Viazul (the tourist bus between cities), or taxis and colectivos are all around the same price if you have enough people to split the cost of a taxi or colectivo (you can fit 5-6 in a taxi/colectivo). Omnibus is the bus between cities that Cubans use, which are slightly cheaper, but slightly slower. So which is best to use? Buses require more planning because they often only have 1-2 per day and they can sell out, so sometimes you need to book a few days in advance. With taxis and colectivos, you have more flexibility with leaving when you want, but it can take time to find a taxi driver who will drive to your destination and agree to a reasonable price. If you take a colectivo, it can take time to find enough people to fill every space in the car. If you have lots of time and are on a super budget, use Omnibus.
If you take a taxi or colectivo instead of the bus, the money goes directly to the driver instead of the government. But taxis and colectivos can be hit and miss- sometimes they’re faster and cheaper than the bus, sometimes they’re the same, but sometimes they’re slower if you have bad luck. And sometimes you get hustled by your driver and he’ll take you to the nearest town before your destination and demand you pay an extra $100CUC to take you to your destination, or to get out and still pay more than the price you agreed upon (a scam I had become accustomed to after traveling Central America for a few months).
The taxis are the old cars from the 1950s! They’re huge, so you can typically fit five, and sometimes up to seven, passengers, so you’ll pay less to get around with a big group. Get used to inhaling some aggressive exhaust fumes in these cars. You can go to the bus station to find taxis and colectivos between cities.
Approximate taxi and bus costs and travel times (you’ll need to practice your bargaining and your Spanish):
Havana to Trinidad- $100-120CUC by taxi. $25CUC by bus. About 6 hours.
Havana to Viñales- $80CUC by taxi. $12 by bus. About 3.5-4 hours.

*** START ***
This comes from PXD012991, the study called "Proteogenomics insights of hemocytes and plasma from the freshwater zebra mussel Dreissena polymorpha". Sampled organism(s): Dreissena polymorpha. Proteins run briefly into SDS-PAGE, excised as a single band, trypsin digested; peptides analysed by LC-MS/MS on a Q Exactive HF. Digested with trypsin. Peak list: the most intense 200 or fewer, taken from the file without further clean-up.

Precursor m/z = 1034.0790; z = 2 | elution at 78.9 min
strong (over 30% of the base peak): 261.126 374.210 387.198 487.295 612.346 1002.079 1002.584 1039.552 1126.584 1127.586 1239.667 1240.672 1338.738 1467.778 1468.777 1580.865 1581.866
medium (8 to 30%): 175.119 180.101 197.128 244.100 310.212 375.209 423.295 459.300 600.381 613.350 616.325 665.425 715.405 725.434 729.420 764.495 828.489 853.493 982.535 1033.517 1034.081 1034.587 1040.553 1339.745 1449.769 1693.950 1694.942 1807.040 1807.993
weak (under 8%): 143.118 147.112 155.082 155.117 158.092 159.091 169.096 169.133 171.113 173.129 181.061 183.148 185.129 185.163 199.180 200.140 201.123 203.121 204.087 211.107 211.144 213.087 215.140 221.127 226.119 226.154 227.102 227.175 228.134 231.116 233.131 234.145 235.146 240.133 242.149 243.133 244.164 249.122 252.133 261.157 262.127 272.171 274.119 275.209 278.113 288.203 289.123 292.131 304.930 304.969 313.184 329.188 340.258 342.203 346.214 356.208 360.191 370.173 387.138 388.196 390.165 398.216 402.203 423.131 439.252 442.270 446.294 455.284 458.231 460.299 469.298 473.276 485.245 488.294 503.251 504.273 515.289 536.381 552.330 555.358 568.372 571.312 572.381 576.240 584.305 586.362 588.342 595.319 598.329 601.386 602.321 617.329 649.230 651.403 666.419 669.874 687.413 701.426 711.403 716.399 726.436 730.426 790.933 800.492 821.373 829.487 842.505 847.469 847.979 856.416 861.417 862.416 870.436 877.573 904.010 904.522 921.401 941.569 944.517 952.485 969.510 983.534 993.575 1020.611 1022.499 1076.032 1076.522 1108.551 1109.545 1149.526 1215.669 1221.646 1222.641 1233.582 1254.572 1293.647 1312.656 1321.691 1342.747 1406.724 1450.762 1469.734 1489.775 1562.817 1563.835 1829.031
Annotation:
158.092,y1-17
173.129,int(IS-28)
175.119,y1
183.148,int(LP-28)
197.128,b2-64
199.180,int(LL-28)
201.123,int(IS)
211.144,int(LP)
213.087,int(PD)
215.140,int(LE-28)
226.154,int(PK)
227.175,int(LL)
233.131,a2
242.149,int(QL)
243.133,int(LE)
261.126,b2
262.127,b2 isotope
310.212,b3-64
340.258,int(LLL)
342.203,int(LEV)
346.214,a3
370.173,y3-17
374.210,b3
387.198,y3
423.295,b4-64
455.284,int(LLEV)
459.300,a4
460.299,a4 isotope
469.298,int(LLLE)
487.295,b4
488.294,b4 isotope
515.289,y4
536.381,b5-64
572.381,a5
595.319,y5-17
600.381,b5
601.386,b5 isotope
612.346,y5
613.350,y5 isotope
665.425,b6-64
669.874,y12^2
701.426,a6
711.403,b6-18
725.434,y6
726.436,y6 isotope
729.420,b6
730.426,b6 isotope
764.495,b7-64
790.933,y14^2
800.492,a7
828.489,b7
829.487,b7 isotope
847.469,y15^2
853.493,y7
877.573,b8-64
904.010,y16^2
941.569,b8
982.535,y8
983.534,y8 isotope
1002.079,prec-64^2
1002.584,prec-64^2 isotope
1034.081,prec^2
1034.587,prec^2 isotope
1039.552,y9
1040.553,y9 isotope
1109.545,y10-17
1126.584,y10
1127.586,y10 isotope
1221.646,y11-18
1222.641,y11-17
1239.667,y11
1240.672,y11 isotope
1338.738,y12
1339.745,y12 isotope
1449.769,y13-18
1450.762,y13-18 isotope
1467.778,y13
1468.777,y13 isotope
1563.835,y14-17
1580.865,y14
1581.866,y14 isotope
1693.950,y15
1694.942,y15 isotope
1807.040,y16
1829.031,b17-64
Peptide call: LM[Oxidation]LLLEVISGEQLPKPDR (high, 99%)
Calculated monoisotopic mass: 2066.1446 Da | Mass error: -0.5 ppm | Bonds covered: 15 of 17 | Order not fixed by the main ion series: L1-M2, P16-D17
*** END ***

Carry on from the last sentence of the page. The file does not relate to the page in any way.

Havana to Varadero- $10CUC each by taxi, 2 hours. Or 3 hours on a bus.
If you’re looking to disconnect from the digital world, your devices and social media etc, Cuba is a great place to do this because wi-fi is very rare. If you’re a digital nomad, Cuba is not the place for you.
In the cities, you can find wi-fi in some parks and some hotels. You’ll know you’re in a wi-fi park when you see 100+ anti-social people immersed in their phones. You can buy a wi-fi card and pay $2CUC for one hour if you stand in a long line with your passport at the official store or you can pay $3CUC for one hour if you buy the wi-fi card off a dealer in a wi-fi park (which is worth the extra $1 to save an hour of your time). It seems like a shady transaction and it looks and feels like a drug deal, but it’s normal, legit and safe.
You don’t have to use the full hour at once. You can disconnect and use the remaining time later. Wi-fi cards are easier to get in Havana and Varadero and more difficult to get once you leave for the smaller towns, but wi-fi is also harder to find in smaller towns, if you can find it at all.
FOOD AND DRINK
Starting with the good news first- the drinks in Cuba are amazing! The Cuban national cocktails include the Cuba libre (rum, cola and lime) and mojitos (white rum, soda, mint, sugar and lime). You can find rum for as cheap as $3CUC for a 26oz bottle and you can find cocktails for $3CUC at tourist bars. You can find even cheaper drinks at the bars for locals, but only beer, rum and soda. The local bars are decrepit, quiet and depressing places, but they can be a great way to talk to locals, if you can.
You’ve likely heard that the food in Cuba is abysmal and that’s no joke. I didn’t think it could be that bad, but the food is often a crime against humanity. It’s difficult to get many things in communist countries, so expect very bland, greasy, simple and low quality food. I’m curious to know how the food was in Cuba before its communist days.